Such reform must also take into account the impact of climate change and ensure sustainable agricultural practices.
A global framework to help developing countries revitalize their agricultural and rural development sectors needs to be established. This is an important step towards reform of the global food and agriculture economy, and should be reflected in the CSD decision.
Such global framework on agriculture and rural development should cover among others, clear strategy for the attainment of global food security. This could include at this CSD policy session, the support for the establishment of Regional Food Security Framework that can boost regional food stocks and production should be established.
Public and private sector investment in agriculture, particularly in rural infrastructure in developing countries must be increased. This could be achieved through a combination of national budgetary allocations and private investments. Also important in this context is the role of ODA, in which its share to agriculture should be increased.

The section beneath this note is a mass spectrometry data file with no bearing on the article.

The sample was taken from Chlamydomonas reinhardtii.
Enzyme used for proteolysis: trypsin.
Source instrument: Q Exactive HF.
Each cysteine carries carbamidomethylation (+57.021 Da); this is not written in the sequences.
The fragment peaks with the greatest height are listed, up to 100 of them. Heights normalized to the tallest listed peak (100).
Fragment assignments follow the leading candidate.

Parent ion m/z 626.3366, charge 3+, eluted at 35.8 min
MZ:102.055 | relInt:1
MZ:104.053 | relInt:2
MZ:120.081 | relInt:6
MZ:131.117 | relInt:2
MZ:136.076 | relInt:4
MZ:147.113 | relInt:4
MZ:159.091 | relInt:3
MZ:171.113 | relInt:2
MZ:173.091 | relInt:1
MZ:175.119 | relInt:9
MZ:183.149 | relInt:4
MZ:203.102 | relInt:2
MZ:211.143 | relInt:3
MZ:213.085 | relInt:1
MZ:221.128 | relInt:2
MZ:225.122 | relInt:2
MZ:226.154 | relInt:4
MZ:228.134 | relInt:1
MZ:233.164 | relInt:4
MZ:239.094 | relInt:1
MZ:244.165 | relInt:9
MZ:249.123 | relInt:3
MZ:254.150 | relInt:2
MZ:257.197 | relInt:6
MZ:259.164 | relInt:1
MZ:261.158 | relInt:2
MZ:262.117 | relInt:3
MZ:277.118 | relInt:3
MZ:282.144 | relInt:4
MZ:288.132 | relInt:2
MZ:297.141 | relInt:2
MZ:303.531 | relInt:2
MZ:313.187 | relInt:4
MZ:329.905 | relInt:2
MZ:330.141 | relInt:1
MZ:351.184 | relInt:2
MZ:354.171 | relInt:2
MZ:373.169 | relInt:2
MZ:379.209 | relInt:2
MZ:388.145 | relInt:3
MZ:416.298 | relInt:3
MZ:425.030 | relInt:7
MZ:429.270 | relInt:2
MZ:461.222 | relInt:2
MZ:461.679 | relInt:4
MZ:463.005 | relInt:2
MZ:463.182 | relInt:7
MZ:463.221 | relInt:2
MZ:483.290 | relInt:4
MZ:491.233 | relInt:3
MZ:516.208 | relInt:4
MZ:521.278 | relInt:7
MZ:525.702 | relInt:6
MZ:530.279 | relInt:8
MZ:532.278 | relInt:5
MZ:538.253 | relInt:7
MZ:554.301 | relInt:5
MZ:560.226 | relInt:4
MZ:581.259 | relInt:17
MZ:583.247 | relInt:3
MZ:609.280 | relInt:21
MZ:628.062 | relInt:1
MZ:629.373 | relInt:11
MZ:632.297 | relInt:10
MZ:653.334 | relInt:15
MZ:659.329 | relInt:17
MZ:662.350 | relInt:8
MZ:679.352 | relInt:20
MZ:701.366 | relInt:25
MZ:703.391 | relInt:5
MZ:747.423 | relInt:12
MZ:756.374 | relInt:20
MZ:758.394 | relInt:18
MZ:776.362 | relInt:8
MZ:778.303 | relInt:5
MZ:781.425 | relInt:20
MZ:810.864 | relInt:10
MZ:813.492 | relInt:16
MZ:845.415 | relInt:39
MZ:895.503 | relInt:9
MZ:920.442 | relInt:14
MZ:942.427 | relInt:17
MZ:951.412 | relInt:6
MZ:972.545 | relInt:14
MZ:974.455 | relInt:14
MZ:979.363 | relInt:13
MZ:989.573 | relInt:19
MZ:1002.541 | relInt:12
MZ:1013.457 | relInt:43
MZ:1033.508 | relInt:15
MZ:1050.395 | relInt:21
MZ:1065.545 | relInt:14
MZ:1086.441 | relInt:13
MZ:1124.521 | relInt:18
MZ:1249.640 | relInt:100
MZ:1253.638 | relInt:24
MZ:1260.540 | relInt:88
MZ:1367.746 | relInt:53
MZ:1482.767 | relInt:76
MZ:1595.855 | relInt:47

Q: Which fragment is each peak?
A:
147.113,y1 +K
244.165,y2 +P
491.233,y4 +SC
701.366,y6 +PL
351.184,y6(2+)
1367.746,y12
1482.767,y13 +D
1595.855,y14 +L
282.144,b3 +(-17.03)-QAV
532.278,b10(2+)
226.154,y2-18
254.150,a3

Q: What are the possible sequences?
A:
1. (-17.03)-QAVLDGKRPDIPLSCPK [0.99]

Commitment should be made to expedite fundamental reform of the world agriculture trade. Currently, cheap and subsidized imports from advanced countries are hampering developing countries’ farmers to access their own domestic markets. At the same time, access to international markets for developing countries farmers are impede by tariff peaks and escalations, as well as overly strict SPS standards, implemented by many developed countries. Eliminating imbalances and the development of adequate agricultural safeguard mechanisms for developing countries are central to achieving fundamental trade reform.
Also important in this framework is the establishment of an active global partnership for agricultural development and food security can contribute to revitalizing developing countries’ agricultural and rural sectors. This concept should also be reflected in our decision later at this session.
To implement sustainable land management in developing countries, there should be efforts of international community to develop capacity of developing countries to strengthen the institutional and legal frameworks necessary to do so.